So, yes, Tom Cotton was playing three dimensional chess while the Resident-Assistant-in-Chief thought he was playing a slick game of checkers. And Tom Cotton messed up his game board.

    Steve57 (d68bce)

  36. Cockroaches just hate it when you shine light on them.

    Steve57 (d68bce)

  37. I really don’t have an issue with the WH doing this, but the timing?
    http://www.usatoday.com/story/news/politics/2015/03/16/white-house-foia-regulations-deleted/24844253/

    (the regulations were not real, the Bush WH for sure didn’t follow them so it is not Barak thing. plus the courts have held the regulation were without merit)

    seeRpea (181740)

  38. re #34: I can’t find it now, but a while back there was a story about a family that killed some animals that had encroached on their land due to the animals being on the protected list. So they killed them before the Feds would see the animals.

    iirc, loggers in Oregon were killing owls for much the same reason. this was before a law was passed making it illegal to kill animals that you knew were endangered.

    seeRpea (181740)

  39. re #36: hmm, any reason to believe that Cotton is conniving enough to have that as his plan?

    seeRpea (181740)

  40. @38, especially given this news.

    http://www.powerlineblog.com/archives/2015/03/at-the-national-archives-living-in-fear.php

    The Free Beacon reports on the news buried in an op-column by AP president Gary Pruitt on the undermining of the Freedom of Information Act by “authorities” (to use Pruitt’s anodyne term) responsible for compliance with it.

    …In any event, this is news:

    In government emails that AP obtained in reporting about who pays for Michelle Obama’s expensive dresses, the National Archives and Records Administration blacked out one sentence repeatedly, citing a part of the law intended to shield personal information such as Social Security numbers or home addresses.

    The blacked-out sentence? The government slipped and let it through on one page of the redacted documents: “We live in constant fear of upsetting the WH (White House).”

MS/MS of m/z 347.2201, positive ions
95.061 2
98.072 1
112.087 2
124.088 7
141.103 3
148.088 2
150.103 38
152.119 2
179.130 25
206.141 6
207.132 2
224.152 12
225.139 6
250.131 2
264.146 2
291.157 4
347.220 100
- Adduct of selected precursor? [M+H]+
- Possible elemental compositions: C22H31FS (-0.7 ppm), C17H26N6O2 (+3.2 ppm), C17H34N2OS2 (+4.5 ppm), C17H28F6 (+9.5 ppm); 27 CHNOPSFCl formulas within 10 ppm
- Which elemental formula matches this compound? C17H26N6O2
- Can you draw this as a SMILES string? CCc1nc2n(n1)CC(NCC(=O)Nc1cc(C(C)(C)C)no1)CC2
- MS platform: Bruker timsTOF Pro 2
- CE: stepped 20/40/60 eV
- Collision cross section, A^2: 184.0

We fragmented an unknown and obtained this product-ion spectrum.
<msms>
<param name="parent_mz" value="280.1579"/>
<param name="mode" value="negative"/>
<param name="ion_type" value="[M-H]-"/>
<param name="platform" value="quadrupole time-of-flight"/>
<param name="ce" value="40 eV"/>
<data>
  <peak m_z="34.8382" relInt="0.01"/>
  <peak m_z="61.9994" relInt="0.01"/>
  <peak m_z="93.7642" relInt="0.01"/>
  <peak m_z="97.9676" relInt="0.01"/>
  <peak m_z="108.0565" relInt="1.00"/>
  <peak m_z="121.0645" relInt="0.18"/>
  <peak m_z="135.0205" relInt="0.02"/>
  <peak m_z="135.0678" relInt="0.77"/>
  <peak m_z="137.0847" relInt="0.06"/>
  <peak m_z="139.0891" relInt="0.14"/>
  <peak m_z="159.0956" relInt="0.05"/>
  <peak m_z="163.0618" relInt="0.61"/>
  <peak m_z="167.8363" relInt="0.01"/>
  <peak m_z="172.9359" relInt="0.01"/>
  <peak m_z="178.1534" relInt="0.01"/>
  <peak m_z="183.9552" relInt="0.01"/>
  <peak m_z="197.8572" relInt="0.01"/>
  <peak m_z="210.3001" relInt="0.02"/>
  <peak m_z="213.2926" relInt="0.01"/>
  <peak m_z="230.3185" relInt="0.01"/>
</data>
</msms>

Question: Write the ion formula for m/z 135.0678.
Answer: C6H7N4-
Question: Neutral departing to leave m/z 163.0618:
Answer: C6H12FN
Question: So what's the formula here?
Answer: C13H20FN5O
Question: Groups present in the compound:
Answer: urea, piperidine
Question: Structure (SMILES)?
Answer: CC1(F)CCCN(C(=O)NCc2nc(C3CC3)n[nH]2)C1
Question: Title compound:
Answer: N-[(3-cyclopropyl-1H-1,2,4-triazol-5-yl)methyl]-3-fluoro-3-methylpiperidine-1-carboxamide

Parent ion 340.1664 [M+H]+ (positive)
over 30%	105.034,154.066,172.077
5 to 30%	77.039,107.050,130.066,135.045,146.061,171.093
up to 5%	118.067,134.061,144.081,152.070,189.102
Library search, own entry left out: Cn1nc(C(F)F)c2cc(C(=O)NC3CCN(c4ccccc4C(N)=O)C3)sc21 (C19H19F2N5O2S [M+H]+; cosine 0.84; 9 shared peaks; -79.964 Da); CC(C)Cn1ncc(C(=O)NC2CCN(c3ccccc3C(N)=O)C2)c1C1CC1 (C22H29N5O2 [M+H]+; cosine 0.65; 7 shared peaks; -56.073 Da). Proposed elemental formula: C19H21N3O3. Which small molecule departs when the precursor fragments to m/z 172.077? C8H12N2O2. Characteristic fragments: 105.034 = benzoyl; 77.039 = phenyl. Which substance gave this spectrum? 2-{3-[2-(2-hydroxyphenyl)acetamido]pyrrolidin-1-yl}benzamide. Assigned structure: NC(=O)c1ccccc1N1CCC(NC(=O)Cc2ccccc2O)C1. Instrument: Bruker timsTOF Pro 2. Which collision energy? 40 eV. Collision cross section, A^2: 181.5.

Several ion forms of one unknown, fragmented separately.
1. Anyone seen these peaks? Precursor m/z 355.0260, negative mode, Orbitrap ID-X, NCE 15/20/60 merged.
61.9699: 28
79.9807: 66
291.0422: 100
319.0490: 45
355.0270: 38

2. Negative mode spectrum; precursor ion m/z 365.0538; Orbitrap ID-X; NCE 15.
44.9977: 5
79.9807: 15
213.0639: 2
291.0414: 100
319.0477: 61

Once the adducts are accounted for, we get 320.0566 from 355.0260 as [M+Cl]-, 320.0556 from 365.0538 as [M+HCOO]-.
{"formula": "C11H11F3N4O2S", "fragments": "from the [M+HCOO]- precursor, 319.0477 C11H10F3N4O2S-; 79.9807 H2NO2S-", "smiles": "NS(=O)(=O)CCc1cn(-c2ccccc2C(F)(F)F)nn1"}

…Daniel Greenfield concisely comments at FrontPage: “This is what life under tyranny looks like.”

    Steve57 (d68bce)

  41. 40. re #36: hmm, any reason to believe that Cotton is conniving enough to have that as his plan?
    seeRpea (181740) — 3/16/2015 @ 4:04 pm

    Conniving? Let me put it this way; all indications are that Cotton actually is as smart if not smarter then Obama’s circle of sycophants have led Obama to meritlessly believe he is. And of course as a combat leader in the sandbox he would have learned to see through the conniving of his enemies.

    Muhammad said all war is deception. Obama sees politics the same way. While Cotton doesn’t strike me as a conniver, he has plenty of experience screwing up other people’s conniving.

    Obama isn’t nearly as slick as he thinks he is. He’s a B-list intellect and that’s why he has C-list people like Kerry working for him; so they won’t show him up.

    Cotton showed him up before the fait was accompli, which is why they’re PO’d.

    Steve57 (d68bce)

  42. http://www.powerlineblog.com/archives/2015/03/good-news-irans-negotiators-raise-cotton-letter.php

    …If the Iranians did “confront” John Kerry over the letter, no doubt they wanted to know how Kerry can guarantee that any agreement will survive past 2016.